In a typical summertime scenario, the anglers attack a creek channel near the mouth of a cut. Because baitfish are hunkered in the creek channel—often right on the bottom—the graph doesn’t pick them up. The spoon then becomes a high-percentage search bait.
“A lot of times we sit on the high spot, throw into the creek channel and mooch the spoon uphill. We’ll know quickly if fish are there,” Kerr says.
“On my first cast, I count the spoon down and let it hit bottom, then mooch it back. On the next cast, I count it down less and mooch it back. On the next cast, I count it down less again. That way I can quickly work the whole water column.
Whereas Long tends to use violent strokes, Kerr often employs a softer touch. “I usually mix it up a lot,” he says. “I’ll let it hit bottom, then make two pretty good pops. Then I’ll let it hit bottom, and pop it up again. Mike is violent, though. He wants that spoon jumping 10 feet off bottom and fluttering down.
“When we fish together, we definitely mix it up. If he starts getting hammered on that stroke, I’ll go more to his style. Sometimes they just want it really slow, and you have to let it lay there on the bottom and then pop it. Almost always, your hits will come on the fall,” Kerr adds.
The one overriding problem is hanging up. Long and Kerr don’t mind, though. They figure the fish they catch—and the tournament payouts they often receive for them—more than make up for tackle losses. “On a good spoon bite, I’ve lost up to 60 lures,” Long says. “If you’re willing to sacrifice a few bites, you can attach Japanese nose hooks to the line tie, but the best for me is still the rear treble.”
Long also has a system to help avoid snags. “Normally, after giving it the hardest pop I can give it, I put my rodtip back down to near the water. As soon as the spoon hits bottom again—bam. I pop it again,” he explains.
“If I’m in rocks or sticks, I’ll try to time it. If I knew on the first flutter it took two seconds to reach bottom, I count after my next sweep and pop it again right before it reaches bottom,” he adds.
One major cover element that summer anglers must combat is the deep weed edge. NAFC member Bill Siemantel has developed a deadly spoon system to meet the challenge. Recently, he loaded the boat on Castaic during the toughest period of the year.
Best known as a big-bass specialist, Siemantel is a deadly tournament angler too. He won the 1997 Bassmaster Arizona Invitational on Lake Powell. He also ranked third at the 2003 Bassmaster Clear Lake Western Open and fifth at the 2004 Clear Lake Open.
“What I do is I really pay attention to the grass, and especially the birds,” he says. “When I see birds go into a weed pocket—it could be in one foot or 10 feet of water—I throw a spoon right up in there. During really tough bites, you can have epic days doing that. One day on Castaic, I caught 32 spoon fish from 16 feet of water at a time that was supposedly brutally tough.”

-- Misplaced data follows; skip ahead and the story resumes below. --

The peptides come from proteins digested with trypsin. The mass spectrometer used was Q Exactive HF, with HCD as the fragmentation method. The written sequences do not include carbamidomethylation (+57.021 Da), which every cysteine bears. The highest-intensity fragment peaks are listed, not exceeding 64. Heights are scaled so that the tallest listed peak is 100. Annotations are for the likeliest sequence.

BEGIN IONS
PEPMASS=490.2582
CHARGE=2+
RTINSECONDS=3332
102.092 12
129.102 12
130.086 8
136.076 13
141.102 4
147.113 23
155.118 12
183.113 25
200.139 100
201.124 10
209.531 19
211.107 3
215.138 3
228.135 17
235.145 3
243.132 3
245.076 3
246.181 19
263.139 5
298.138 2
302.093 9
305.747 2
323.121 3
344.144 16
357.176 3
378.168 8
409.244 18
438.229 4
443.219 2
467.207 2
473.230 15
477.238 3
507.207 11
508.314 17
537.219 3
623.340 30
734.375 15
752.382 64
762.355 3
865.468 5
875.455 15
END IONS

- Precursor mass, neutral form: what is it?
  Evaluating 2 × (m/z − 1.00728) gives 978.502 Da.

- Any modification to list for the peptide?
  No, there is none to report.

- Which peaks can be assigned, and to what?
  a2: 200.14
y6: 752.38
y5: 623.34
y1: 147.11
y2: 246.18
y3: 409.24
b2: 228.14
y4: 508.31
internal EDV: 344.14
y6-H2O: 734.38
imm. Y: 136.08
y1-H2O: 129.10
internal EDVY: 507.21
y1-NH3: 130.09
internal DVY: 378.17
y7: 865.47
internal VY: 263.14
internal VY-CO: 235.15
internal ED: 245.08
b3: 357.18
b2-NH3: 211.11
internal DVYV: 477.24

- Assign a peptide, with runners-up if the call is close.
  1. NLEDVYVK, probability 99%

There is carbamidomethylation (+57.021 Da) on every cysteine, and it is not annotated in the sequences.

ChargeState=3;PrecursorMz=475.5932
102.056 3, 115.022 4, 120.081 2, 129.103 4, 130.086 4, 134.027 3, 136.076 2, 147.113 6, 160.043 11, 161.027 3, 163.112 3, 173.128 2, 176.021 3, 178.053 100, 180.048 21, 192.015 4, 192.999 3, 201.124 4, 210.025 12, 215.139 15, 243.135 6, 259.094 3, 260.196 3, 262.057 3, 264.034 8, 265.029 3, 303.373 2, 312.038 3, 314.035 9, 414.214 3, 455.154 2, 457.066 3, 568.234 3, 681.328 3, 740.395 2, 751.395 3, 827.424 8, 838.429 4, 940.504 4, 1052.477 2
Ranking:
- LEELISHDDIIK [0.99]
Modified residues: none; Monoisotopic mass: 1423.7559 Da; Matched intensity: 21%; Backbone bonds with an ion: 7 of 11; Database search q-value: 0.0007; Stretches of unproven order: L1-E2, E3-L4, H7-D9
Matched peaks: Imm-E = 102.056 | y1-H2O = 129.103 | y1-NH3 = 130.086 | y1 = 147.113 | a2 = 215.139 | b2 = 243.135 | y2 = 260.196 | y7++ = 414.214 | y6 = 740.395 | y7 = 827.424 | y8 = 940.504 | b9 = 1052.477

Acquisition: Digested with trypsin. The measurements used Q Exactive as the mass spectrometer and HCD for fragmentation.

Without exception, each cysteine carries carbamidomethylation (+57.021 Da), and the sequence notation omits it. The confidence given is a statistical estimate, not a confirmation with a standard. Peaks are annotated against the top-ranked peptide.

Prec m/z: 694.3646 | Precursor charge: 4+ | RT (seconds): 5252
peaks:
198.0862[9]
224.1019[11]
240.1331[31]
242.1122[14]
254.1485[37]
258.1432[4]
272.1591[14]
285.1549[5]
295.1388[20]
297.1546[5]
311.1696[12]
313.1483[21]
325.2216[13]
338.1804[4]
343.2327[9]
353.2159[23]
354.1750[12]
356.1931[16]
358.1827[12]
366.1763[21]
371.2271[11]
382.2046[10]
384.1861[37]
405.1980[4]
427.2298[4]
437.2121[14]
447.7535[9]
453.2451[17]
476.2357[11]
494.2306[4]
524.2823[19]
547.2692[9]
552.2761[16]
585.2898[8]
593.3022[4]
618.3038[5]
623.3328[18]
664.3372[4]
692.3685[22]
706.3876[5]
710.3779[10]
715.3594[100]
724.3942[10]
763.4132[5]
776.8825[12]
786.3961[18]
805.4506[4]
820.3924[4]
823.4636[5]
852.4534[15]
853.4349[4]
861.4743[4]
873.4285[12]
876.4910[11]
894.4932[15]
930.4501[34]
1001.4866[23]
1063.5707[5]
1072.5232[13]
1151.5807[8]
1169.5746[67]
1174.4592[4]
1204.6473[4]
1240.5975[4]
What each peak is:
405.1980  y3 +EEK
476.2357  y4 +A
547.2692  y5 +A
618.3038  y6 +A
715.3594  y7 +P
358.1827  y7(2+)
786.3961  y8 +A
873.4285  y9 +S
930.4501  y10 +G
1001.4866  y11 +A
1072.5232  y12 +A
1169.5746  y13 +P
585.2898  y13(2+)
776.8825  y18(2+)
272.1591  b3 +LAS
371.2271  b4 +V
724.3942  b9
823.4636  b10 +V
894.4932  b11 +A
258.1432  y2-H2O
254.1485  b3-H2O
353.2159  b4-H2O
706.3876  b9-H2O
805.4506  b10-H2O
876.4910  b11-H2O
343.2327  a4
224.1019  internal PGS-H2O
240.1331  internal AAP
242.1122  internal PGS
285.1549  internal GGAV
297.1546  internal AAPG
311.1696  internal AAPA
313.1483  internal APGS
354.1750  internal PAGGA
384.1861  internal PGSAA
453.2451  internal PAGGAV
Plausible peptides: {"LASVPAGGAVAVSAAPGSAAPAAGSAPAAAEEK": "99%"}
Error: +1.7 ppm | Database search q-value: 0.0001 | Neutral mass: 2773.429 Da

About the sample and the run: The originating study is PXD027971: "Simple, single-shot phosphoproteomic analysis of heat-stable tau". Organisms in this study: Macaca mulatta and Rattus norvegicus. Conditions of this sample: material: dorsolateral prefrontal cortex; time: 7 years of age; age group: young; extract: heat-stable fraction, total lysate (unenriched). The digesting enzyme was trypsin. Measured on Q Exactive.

The approach, which he calls spoon stroking, borrows from the jump-fishing style. Siemantel spends long summer days stroking a spoon on various deep weed edges. “If you have a long weed edge without a good, defined cut, you just don’t know where the fish will be,” he says. “Schooled fish, however, will come up from deep water to the outside weed edge to eat and you need to fish them.
Siemantel uses a hump as an example. “I put my boat on the other side of the hump and cast across the top of it, past the other weed edge. I reel up and when it touches the weeds, I shake it and rip it free. The fish that are running bait or waiting for prey along that edge will come up and nail my spoon.
“The bite can be insane, but you can only do it with the spoon,” he adds. “You can’t catch them drop-shotting or cranking—for some reason they want this fluttering thing falling.”
Siemantel takes the top/middle/bottom approach—sometimes working his spoon right below the surface—because feeding fish will come up to eat. Many different spoons work, but he does best with the 1/2-ounce Kast-master. Sometimes the bass are on “no-see-um” bait—exceptionally small baitfish. In that case, he uses small 1/8- and 1/4-ounce Spro spoons and adds prism tape eyes.
The fact that almost nobody else uses spoons on Siemantel’s core lakes works to his advantage, and he says his system for weed humps would translate well to other parts of the country. “People are still caught up using spoons deep,” he says. “You don’t hear about guys using spoons in one foot of water. But you can, and you should.”
So leave the traditionalists to their one-gun approach; these pros prove the spoon is a go-to bass presentation for all seasons, especially summer.